Joe Harris didn’t look like a homeless man when he walked into the Beacon Journal’s office dressed in a tie and vest with matching pants and the well-groomed look of a Marine, which he once was.
“Do I look like a homeless man?” he asked a reporter as he volunteered to be the subject of a story.
Harris pointed to his 2005 Cadillac Escalade and explained that he had been sleeping in it for about two months.
He considered himself homeless, but he’s far from the public’s image of a destitute man sleeping in a stairwell. He has a family, a job and an income.
However, he is representative of national statistics, according to the National Alliance to End Homelessness’ analysis of the latest Census data. Homelessness declined in 2012 in all subgroups but one: People in families. And one-third of all homeless were sleeping in cars, streets, abandoned buildings or other places not meant for habitation.
With homelessness growth of 7 percent from 2011 to 2012, Ohio was tied for 12th with Nebraska and Kansas, and slightly behind Oklahoma and West Virginia.
Through his experience, which included bankruptcy, Harris said there are lessons about how a person should handle tough times.
It started with what he called exploding plumbing in the third-story bathroom of the house he was renting in West Akron.
That sparked a landlord dispute involving who was responsible for the plumbing problem. He also faced high expenses and a cash shortage that eventually put him out of his house.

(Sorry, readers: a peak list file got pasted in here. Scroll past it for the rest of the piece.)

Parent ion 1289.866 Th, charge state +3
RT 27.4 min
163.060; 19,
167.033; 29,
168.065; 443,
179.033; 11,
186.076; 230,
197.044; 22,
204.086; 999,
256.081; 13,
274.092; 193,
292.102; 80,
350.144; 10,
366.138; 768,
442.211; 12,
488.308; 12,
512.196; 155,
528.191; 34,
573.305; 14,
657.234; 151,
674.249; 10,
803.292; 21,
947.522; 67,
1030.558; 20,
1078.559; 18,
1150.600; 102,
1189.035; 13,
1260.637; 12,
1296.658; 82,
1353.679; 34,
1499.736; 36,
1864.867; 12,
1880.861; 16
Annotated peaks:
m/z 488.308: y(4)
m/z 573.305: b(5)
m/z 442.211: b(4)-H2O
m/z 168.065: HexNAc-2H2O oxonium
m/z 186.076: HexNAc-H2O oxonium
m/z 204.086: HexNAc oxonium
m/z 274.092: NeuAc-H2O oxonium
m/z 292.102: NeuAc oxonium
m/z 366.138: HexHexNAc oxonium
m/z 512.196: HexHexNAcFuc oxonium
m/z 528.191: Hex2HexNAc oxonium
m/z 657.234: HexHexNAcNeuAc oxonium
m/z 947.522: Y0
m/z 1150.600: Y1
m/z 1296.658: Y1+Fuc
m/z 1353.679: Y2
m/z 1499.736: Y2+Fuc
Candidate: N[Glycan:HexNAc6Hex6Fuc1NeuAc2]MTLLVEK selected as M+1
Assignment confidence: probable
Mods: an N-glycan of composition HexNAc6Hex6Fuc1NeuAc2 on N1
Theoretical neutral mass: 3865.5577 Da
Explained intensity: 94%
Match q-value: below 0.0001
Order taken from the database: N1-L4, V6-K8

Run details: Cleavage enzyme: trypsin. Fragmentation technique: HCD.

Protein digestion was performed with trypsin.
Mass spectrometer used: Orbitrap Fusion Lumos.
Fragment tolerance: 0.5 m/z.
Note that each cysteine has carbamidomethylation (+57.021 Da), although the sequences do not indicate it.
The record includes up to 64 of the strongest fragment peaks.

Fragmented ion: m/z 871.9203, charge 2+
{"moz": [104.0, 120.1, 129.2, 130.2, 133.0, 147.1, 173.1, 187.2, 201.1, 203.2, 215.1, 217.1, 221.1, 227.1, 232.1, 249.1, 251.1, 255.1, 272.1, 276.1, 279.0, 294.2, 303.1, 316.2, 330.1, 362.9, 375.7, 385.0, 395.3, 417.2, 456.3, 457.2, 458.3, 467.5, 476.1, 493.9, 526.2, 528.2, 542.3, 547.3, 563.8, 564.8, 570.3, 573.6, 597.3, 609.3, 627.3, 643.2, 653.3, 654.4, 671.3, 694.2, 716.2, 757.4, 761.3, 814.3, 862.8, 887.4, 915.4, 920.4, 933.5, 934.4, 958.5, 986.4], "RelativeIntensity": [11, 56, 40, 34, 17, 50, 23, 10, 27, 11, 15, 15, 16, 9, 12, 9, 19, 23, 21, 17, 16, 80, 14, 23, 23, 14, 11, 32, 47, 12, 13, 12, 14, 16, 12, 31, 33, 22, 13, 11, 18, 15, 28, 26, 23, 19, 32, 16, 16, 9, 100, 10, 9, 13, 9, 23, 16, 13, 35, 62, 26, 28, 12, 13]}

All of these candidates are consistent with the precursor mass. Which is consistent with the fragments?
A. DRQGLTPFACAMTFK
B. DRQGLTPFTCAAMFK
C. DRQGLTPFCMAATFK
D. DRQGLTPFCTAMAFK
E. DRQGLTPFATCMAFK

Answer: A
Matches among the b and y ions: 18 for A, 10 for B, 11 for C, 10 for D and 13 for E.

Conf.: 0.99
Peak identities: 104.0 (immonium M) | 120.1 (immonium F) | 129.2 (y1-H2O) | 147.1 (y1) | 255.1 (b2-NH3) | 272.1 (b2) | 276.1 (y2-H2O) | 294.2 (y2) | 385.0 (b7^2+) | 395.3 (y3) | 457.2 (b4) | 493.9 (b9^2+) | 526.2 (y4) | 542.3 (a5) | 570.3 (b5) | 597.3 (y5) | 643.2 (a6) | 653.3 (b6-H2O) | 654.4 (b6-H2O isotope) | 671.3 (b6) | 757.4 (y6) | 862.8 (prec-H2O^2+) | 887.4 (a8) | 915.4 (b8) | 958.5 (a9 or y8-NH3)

Through it all, he remained proud that he was able to “make do” and not submit to the kind of street-corner begging he despises.
“I became homeless due to faulty plumbing in my home,” he said. “The pipes burst and the owner tried to blame me and he brought in his insurance adjuster and told the adjuster that my family and I caused the flood.”
Everything in the house was destroyed, even the clothes he needed to work as a chauffeur.
“I had to save a couple of suits for work,” he said. “I’m required to wear suits for work and they even smell of mildew, must, and I dry cleaned them and dry cleaned them and there was nothing I could do.”
He said he had experienced prior problems with the house including black mold, animals entering and dying in the chimney, and faulty wiring.
By late May, he had lost patience telling the landlord: “I can’t do this anymore. I give you $1,950 a month for this. This is crap.”
At one point, he threatened to put his rent money in escrow, a procedure tenants can use in landlord disputes, but he did not carry through.
By late May, he and three of his children were evicted.
“We had nowhere to go,” he said. “I took the children and spread them out.”
His autistic son went to his godmother’s house. An older girl went to live with a friend. A son he recently adopted stayed with another friend.
The landlord declined comment, but then added that Harris had failed to pay his rent. Harris conceded that he only paid part of his rent in April.
Harris, 56, said he makes more than $50,000 a year, but losing all of his possessions made renting another home impossible.